Pulled out my 95 17' Alumacraft from storage recently and found several small pinholes in the bottom of hull. They had white powder circles about the size of a quarter around each one. Scaping the powder away revealed a small pin hole I could push the tip of my pocket knife through. Called a boat repair shop and he said he has seen that before with that brand. He found it was caused by small bits of metal left over from the manufacturer process that were laying on the hull and were dissimilar metal and caused corrosion... Possibly rivet pins.....WTF! Got to be kidding me! Anyone else heard of this, does it seem plausible? I used JB Weld to repair them for this summer, will pull the floor this winter and make permanent repairs. Glad I bought it cheap and rest is in great condition or it wouldn't be worth the effort.......
Pinholes in aluminum hull
White powder is aluminum rust, just like reddish powder is iron rust.
Galvanic corrosion (aka electrolysis) is a likely culprit, as mentioned. The cause is up for further investigation on your part. Corrosion spots in the middle of the hull that not near a joint or rivet would make me suspicious.
The corrosion can occur from either dissimilar metals, or from stray voltage, or a combination of the two (combo would be a worst-case scenario in that stray voltage accelerates galvanic corrosion that occurs from dissimilar metals).
Could be extraordinarily difficult to diagnose your cause...unless you have an easily found bare wire, supplying voltage to the general area (that normally should blow a fuse, but for some reason does not). Good luck.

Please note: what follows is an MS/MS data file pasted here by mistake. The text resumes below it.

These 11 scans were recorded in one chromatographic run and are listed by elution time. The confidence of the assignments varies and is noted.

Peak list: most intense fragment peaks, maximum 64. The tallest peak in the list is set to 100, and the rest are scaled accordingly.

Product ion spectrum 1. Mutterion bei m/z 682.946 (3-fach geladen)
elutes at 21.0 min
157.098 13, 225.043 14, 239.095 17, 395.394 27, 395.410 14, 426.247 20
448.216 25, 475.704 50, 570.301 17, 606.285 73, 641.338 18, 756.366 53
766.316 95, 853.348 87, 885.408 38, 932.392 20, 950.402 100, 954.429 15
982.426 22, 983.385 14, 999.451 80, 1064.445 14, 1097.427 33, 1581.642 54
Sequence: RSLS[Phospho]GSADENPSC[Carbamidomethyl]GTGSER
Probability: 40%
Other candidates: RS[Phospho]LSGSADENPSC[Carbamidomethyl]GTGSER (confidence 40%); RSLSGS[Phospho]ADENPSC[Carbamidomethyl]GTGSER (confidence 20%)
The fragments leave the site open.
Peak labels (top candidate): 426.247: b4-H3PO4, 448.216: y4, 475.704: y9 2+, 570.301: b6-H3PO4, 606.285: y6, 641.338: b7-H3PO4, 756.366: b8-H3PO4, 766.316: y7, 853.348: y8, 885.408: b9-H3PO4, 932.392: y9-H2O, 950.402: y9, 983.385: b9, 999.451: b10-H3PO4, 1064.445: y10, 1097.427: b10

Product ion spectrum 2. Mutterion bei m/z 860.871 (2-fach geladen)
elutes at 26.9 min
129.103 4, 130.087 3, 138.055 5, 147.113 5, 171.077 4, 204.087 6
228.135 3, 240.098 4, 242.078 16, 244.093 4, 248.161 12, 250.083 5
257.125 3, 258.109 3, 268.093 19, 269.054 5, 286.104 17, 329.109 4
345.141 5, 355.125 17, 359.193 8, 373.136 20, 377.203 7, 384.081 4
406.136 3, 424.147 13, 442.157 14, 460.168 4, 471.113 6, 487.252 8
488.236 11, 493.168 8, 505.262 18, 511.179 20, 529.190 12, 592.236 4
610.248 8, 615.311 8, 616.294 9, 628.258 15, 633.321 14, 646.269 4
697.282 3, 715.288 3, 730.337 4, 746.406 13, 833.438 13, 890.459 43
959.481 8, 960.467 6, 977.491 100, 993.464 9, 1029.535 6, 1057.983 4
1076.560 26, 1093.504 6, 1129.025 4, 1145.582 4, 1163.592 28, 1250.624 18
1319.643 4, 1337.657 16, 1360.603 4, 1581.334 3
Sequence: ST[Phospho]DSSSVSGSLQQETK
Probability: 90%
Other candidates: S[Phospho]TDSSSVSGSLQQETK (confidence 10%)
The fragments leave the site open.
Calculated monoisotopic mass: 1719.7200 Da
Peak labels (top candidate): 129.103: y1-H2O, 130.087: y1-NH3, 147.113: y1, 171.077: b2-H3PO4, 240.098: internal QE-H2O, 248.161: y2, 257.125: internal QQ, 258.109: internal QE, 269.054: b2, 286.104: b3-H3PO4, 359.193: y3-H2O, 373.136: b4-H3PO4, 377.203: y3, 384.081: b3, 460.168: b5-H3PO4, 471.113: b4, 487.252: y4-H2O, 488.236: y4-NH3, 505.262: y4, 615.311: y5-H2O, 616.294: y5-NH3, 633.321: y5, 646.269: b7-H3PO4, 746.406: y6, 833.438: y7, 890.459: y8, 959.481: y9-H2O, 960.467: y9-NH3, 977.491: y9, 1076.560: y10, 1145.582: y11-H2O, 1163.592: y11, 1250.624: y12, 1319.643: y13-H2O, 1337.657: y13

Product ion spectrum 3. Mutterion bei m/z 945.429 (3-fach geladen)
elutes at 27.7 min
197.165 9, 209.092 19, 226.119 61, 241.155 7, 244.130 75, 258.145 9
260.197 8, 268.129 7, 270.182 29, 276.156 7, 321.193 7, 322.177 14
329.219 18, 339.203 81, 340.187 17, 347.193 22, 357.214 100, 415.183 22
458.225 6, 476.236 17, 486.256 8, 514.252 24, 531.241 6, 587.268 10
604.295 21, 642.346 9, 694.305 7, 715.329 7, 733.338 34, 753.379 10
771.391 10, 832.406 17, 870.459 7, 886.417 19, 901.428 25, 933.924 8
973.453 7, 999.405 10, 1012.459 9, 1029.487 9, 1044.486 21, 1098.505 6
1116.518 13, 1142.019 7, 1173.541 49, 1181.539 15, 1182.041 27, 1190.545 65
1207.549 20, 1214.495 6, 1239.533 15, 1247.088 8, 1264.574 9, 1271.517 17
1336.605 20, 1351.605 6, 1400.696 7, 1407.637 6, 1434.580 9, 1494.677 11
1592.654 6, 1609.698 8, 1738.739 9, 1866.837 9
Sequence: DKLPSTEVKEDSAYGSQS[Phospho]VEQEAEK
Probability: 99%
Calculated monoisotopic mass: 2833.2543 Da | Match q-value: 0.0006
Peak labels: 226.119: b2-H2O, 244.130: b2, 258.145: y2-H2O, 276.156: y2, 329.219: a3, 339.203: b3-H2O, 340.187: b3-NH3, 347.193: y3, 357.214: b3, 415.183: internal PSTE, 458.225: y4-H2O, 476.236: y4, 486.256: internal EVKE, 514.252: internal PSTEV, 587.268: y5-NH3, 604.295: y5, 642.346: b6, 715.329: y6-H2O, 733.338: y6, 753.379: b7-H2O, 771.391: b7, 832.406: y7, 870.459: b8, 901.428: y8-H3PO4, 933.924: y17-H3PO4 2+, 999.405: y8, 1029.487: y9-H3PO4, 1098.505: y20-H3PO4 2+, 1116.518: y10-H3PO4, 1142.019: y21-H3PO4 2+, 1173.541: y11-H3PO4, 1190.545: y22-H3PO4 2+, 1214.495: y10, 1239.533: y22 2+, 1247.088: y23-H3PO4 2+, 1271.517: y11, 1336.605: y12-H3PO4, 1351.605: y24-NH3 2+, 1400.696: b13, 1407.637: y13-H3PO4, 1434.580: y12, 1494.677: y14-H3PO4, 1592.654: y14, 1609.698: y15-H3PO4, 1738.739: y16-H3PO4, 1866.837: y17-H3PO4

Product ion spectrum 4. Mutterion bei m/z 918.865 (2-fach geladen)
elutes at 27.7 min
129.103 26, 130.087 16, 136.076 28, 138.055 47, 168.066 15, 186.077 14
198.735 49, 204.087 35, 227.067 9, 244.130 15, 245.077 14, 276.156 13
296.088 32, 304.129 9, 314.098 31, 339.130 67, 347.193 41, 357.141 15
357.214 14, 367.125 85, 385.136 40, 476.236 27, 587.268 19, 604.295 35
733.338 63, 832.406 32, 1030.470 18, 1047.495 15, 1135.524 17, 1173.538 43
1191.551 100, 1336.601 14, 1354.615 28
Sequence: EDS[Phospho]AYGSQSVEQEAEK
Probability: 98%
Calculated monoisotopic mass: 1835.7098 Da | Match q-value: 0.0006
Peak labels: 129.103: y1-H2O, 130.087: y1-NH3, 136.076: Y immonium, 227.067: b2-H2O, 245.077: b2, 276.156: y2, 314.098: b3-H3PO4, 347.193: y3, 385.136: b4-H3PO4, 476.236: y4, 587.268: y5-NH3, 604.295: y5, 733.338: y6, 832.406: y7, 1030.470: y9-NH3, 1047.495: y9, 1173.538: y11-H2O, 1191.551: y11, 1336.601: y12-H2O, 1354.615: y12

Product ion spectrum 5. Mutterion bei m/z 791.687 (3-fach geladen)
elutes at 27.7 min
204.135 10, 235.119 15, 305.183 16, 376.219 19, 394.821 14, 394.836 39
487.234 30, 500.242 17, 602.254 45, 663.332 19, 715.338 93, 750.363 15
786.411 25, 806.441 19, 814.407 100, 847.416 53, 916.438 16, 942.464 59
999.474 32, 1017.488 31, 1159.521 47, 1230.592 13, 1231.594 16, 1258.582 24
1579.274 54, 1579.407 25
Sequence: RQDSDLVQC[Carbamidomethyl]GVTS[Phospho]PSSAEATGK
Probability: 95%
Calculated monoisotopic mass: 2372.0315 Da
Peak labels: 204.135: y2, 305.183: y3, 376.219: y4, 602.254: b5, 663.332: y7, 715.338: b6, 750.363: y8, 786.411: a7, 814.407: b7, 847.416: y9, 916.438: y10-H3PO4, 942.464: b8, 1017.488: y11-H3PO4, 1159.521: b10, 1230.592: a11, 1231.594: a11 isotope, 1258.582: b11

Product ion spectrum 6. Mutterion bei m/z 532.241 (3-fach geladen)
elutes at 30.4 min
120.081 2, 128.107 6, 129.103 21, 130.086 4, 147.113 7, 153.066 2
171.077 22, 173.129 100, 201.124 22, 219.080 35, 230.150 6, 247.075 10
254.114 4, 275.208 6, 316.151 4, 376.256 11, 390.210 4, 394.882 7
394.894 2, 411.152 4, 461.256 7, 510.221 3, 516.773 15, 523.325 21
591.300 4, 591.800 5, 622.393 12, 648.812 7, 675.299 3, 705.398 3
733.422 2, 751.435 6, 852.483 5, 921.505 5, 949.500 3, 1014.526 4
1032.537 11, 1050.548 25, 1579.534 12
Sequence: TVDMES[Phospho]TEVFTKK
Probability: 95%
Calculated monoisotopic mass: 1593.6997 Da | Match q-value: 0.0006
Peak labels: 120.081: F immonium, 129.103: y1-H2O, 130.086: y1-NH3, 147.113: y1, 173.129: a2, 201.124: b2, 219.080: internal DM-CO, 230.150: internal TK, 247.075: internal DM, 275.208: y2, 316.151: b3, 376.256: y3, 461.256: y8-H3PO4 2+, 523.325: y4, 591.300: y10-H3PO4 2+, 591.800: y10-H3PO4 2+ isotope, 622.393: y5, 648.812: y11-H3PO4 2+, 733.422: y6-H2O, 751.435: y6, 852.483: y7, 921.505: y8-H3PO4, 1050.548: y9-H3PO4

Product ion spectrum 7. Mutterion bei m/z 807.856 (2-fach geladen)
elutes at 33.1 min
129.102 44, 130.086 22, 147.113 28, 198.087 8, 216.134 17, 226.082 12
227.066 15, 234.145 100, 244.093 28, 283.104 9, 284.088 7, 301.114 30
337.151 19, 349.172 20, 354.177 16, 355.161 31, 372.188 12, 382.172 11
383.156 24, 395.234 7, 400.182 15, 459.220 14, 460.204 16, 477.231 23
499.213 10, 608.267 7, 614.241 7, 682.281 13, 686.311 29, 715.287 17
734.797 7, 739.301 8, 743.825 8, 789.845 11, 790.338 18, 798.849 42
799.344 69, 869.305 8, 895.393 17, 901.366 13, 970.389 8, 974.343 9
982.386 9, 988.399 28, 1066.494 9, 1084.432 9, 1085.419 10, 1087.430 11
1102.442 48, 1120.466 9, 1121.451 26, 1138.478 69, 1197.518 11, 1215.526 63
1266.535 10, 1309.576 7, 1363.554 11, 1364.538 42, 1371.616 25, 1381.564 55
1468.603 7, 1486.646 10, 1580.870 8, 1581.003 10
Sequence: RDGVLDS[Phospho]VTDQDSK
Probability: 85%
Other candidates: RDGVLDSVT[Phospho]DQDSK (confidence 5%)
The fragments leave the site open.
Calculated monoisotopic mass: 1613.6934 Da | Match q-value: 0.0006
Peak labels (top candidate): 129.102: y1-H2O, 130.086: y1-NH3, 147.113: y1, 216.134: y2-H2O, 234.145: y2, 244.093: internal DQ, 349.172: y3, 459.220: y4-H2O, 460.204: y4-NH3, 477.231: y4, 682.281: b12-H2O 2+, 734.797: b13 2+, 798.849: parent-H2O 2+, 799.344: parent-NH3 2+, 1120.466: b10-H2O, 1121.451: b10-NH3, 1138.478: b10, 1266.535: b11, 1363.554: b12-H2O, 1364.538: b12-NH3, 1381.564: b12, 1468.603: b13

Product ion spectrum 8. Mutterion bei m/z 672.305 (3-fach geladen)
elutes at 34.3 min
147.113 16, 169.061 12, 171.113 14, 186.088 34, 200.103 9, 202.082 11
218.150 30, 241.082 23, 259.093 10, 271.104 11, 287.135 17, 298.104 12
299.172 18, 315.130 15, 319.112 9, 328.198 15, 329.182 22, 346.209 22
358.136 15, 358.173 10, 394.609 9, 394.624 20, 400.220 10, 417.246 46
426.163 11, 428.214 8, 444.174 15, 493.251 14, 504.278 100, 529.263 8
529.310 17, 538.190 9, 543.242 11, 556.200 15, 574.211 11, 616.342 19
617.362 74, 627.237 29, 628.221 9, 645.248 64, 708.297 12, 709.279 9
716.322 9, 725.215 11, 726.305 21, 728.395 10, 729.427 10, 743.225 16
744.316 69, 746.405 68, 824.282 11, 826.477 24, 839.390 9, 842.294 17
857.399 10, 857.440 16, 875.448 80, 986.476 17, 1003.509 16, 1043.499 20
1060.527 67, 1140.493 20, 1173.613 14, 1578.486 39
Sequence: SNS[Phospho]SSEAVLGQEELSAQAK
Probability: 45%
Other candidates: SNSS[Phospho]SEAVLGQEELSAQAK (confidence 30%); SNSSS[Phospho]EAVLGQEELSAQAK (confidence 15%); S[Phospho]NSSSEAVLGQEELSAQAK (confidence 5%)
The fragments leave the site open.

I seriously doubt that is your issue after 22 years. I would be more willing to believe you have a chaffed or loose wire in your boat that is causing the issue. How are the anodes on the motor?
This is extremely possible. Galvanic corrosion (what you are seeing) is on every engineers mind when designing anything. The further apart two materials on the corrosion chart the faster the corrosion will happen. Very important to "isolate" different materials when assembling anything. Nylon/rubber washers when running steel bolts thru aluminum. Paint is a suitable barrier but tends to wear away after time.
Any dissimilar metals coming in contact with each other will cause an electralsis reaction that can cause this problem. One of the most common culprits is green treated lumber in an aluminum boat, green treated lumber is treated with copper and can actually melt holes in the aluminum.